Your dog and cat or other house pet are increasingly becoming bonafide members of the family. This is true throughout Chicago and the metropolitan area. But the cultural change isn't materializing in Illinois alone but throughout the United States. And it isn't new news either but has been a topic of discussion for years now. In fact, The Harris Poll published a study in 2015 identified the many signs that more and more Americans treat pets as family members.
Concerning the law, this realization is underscored in three specific areas of law:
- Estate Planning;
- Divorce; and
- Domestic Violence.
Illinois Estate Planning & Pets
There have been high-profile deaths in the past where people were surprised to learn that a decedent's pet was in the will and inherited great sums of wealth – like the case of hotel heiress Leona Helmsley who died in 2007 and left a $12 million trust fund for her dog.
In Illinois, the Pet Trust Act was passed and became effective on January 1, 2005. This Act, codified as 760 ILCS 5/15.2, allows people to create trusts for their companion animals through their estate plan. This trust will allow for the companion animals to be cared for according to the terms of the trust after you or your surviving spouse dies.
You remain in control of the pet trust until you die. The trust will outline things like who manages the trust, who cares for the companion animal, what does that care entail, what happens to the remaining funds of the trust after the companion animal also dies.
Divorcing in Illinois & Custody of Your Pet
When a couple divorces and has children, the divorced couple enters into an agreement concerning the custody of their children. After January 1, 2018, custody can also refer to a married couple's pets. In fact, when considering who gets custody of the couple's pets, the court must think about the "well-being" of the pet.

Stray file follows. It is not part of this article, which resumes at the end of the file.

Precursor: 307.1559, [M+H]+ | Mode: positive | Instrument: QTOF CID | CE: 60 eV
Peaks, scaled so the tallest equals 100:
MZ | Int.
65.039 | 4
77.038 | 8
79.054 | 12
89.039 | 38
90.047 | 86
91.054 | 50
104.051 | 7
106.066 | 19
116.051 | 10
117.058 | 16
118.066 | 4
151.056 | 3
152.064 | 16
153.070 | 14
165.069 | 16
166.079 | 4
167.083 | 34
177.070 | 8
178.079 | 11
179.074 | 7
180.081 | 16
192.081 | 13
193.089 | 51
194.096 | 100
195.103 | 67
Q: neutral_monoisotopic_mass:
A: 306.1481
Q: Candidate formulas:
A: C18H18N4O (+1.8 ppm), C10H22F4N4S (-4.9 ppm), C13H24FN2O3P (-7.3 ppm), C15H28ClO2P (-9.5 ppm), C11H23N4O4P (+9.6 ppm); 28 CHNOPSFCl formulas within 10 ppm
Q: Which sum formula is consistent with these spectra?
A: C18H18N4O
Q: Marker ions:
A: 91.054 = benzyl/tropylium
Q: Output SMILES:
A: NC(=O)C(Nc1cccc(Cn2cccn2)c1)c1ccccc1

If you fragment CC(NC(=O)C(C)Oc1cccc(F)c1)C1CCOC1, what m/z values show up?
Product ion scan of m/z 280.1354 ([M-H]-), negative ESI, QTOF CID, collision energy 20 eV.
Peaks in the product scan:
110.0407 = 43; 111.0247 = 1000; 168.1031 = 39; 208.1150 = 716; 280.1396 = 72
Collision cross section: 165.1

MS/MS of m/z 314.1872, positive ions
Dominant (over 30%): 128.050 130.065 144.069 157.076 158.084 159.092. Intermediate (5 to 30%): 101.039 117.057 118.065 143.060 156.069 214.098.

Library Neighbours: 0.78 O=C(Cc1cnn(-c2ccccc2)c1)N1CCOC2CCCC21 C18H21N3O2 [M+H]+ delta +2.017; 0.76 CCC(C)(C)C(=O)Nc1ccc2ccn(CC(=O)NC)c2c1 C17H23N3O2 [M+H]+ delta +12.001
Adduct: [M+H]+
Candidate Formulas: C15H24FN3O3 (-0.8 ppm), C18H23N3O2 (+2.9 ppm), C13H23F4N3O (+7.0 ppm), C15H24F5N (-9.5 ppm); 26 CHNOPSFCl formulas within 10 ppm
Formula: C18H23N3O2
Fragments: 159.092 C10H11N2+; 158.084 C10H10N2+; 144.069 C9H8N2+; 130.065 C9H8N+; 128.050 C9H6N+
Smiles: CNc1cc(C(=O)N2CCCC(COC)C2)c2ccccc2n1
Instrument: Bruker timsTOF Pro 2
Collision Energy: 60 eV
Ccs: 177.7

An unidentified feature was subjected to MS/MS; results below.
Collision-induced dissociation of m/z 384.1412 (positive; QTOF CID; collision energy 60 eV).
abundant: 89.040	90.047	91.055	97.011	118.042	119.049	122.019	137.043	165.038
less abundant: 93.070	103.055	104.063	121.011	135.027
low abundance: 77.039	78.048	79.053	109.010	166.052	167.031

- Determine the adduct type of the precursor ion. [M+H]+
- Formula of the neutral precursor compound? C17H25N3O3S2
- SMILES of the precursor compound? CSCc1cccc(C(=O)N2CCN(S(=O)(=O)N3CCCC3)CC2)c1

No longer are pets considered as mere marital property to be divided up as if a piece of furniture or any other type of property.
Domestic Violence in Chicago & Pets as Tool and Victim
Unfortunately, as beloved companions of the family, pets can also be targeted during domestic violence cases. Pets may be targeted because the alleged abuser understands your emotional attachment to the animal and wants to manipulate those feelings. It is also a way to intimidate the human target of domestic violence.
A dog, cat, or another animal may endure serious abuse. According to the Humane Society of the United States:
In one survey, 71 percent of domestic violence victims reported that their abuser also targeted pets.
In one study of families under investigation for suspected child abuse, researchers found that pet abuse had occurred in 88 percent of the families under supervision for physical abuse of their children.
In Illinois, when a domestic violence victim files for a protection order, the pet can be added to it.
If you have questions about your pets and the law, contact us at Dolci & Weiland. With pets as members of our own families, we understand why they are loved and why you want to ensure they continue to get that love.